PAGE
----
For medical use, safety and effectiveness of a drug is demonstrated in trials with volunteers.  There aren't a lot of volunteers for executions, but Florida apparently has one.

Bringing Dishonor to an Honorable Calling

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Being a prosecutor is in some ways easy and in some ways hard.  It's easy because just about all your defendants are guilty as sin, and there's plenty of evidence to prove it.  It's also easy because, when you go home at night, you do NOT have to explain to your 12-year-old why you did your darndest to fox the jury into acquitting a child molester so he could go home and do it again to someone else's 12-year-old.

It's hard because, as a result of your efforts, you'll get branded in academia, the ACLU, the NACDL and NAMBLA  —to name several dissimilar organizations united in their contempt for prosecutors— as a sleazy, heartless thug without a wisp of compassion.  It's also hard because there is the occasional very, very bad apple in the barrel.

One obvious case we've discussed is Mike Nifong, a politically-motivated, anti-white thug (not to put too fine a point on it).  Another is Bill Killian, an Obama-appointed U.S. Attorney who all but threatened to jail anyone who had something unpleasant to say about Muslims (although trashing Christians and Jews seemed to be OK).

Today, Scott Johnson at Powerline tells the story of yet another Obama-appointed U.S. Attorney, James Letten, who either oversaw, or turned a blind eye toward, long-running, scandalous misconduct by his First Assistant and another high ranking AUSA during a very high-profile trial.  Fortunately, their shenanigans were discovered by some alert defense lawyers, brought to the court's attention, and now there will be, as there should be, hell to pay.

Letten, I should note, resigned shortly after the story broke and has become a dean at Tulane Law School.  He has also apparently become unhinged, as you'll see if you play the tape in Scott's story.
As noted in yesterday's News Scan and my post, Marshall Gore was finally executed in Florida yesterday.  And his final words?  None.

David Ovalle has this story in the Miami Herald:

"I thought that was quite ironic, that he had nothing to say at the end," said retired Miami-Dade Detective Dave Simmons, who investigated Gore's slew of rapes. "He played the system for years faking insanity, saying outlandish things to judges and witnesses, and in his moment of truth, he had nothing to say for himself. He was the ultimate coward in the end."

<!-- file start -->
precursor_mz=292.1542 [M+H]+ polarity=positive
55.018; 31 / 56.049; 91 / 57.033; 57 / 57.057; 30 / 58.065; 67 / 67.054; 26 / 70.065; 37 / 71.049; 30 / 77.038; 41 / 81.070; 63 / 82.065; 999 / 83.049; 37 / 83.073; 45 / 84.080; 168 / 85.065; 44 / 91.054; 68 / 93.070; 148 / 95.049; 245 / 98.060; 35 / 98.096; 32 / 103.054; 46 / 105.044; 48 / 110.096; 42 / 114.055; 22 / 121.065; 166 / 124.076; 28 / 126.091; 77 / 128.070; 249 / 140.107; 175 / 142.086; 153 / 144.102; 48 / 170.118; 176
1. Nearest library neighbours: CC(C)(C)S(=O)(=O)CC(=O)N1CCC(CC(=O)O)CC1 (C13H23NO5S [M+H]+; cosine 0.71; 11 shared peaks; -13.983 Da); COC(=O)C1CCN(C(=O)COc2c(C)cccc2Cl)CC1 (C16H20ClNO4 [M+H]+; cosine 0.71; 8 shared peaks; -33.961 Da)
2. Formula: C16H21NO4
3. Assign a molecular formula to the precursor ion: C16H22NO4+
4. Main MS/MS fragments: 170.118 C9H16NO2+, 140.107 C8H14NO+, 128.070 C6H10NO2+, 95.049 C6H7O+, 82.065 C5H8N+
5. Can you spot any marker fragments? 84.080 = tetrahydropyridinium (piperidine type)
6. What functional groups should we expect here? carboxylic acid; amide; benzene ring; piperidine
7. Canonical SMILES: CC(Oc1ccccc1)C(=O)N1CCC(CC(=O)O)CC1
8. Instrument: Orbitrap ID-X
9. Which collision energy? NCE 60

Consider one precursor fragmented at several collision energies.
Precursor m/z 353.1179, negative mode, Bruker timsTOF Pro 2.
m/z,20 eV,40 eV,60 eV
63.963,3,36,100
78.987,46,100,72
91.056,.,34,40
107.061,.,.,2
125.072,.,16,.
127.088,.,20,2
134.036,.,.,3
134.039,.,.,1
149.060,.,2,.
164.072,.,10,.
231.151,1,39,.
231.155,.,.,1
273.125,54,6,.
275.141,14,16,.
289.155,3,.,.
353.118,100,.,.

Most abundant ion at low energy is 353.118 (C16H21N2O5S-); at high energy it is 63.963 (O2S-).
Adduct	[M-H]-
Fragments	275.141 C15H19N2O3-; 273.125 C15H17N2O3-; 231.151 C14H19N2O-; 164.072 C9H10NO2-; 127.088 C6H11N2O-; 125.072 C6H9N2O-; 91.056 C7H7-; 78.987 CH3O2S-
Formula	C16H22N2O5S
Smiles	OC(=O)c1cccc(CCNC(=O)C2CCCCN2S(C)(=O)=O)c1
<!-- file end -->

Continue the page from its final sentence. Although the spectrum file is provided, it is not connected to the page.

Read more here: http://www.miamiherald.com/2013/10/01/3662498/miami-killer-gore-to-be-executed.html#storylink=

News Scan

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CA Governor Brown Signs Revenge Porn Bill: California Governor Jerry Brown has signed a bill outlawing revenge porn, a move that could result in possible jail time for people who post naked photos of their exes after a breakup.  The Associated Press reports that the bill makes it a misdemeanor to post nude photos of someone on the internet without their permission, and is punishable by up to six months in jail and a $1,000 fine.  The ACLU opposes the new legislation, believing it is a violation of free speech rights.

Florida Executes Convicted Murderer: A Florida man convicted of murdering two women was executed Tuesday evening after spending 23 years on death row.  The Associated Press reports that 49-year-old Marshall Gore had been nine death sentences plus an additional 110 years for his role the murders of two women and the attempted murder of a third.  Gore's execution had been postponed on three separate occasions this year after claiming that he was part of a conspiracy theory, and that the only reason he was being executed was so that elite and wealthy people could harvest his organs. 

Sentencing Reforms to Affect Oregon Prison Population:  Sentencing reforms in Oregon are expected to drop the state's prison population by more than 500 inmates in the next two years. Les Zaitz  of Oregon Live reports that the decrease in population could save millions, and the savings could be contributed to local governments who will, in turn, utilize it to reduce recividism among non-violent offenders.  If the reforms reduce the population as predicted, the Corrections Department will be able to shift their focus on rehabilitating serious, violent offenders.

No, No, No, No, No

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On the U.S. Supreme Court's "orders list" page, there are five "miscellaneous orders" dated today, October 1.  [If you are reading this on or after the start of the term, October 7, the page will have been moved to a "prior term" page.  See the orders index page.]

The one on the bottom is the list from the long conference, noted in the two posts this morning.  The court has since issued four more orders denying relief to Florida murderer Marshall Gore.  Death penalty defense lawyers evidently think they are doing the right thing by burying courts in these floods of last-minute paper.  I don't think so.  Gore is guilty as sin.  The penalty is thoroughly deserved.  His claim of mental incompetence has been heard and rejected on the merits.  The Supreme Court only needs one petition to decide whether to take the case up.  Nothing is gained by this kind of paper blizzard.  Absent any claim of innocence, what is wrong with a lawyer saying he gave it his best shot, and now it's over?

The execution was carried out as scheduled, Tamara Lush reports for AP.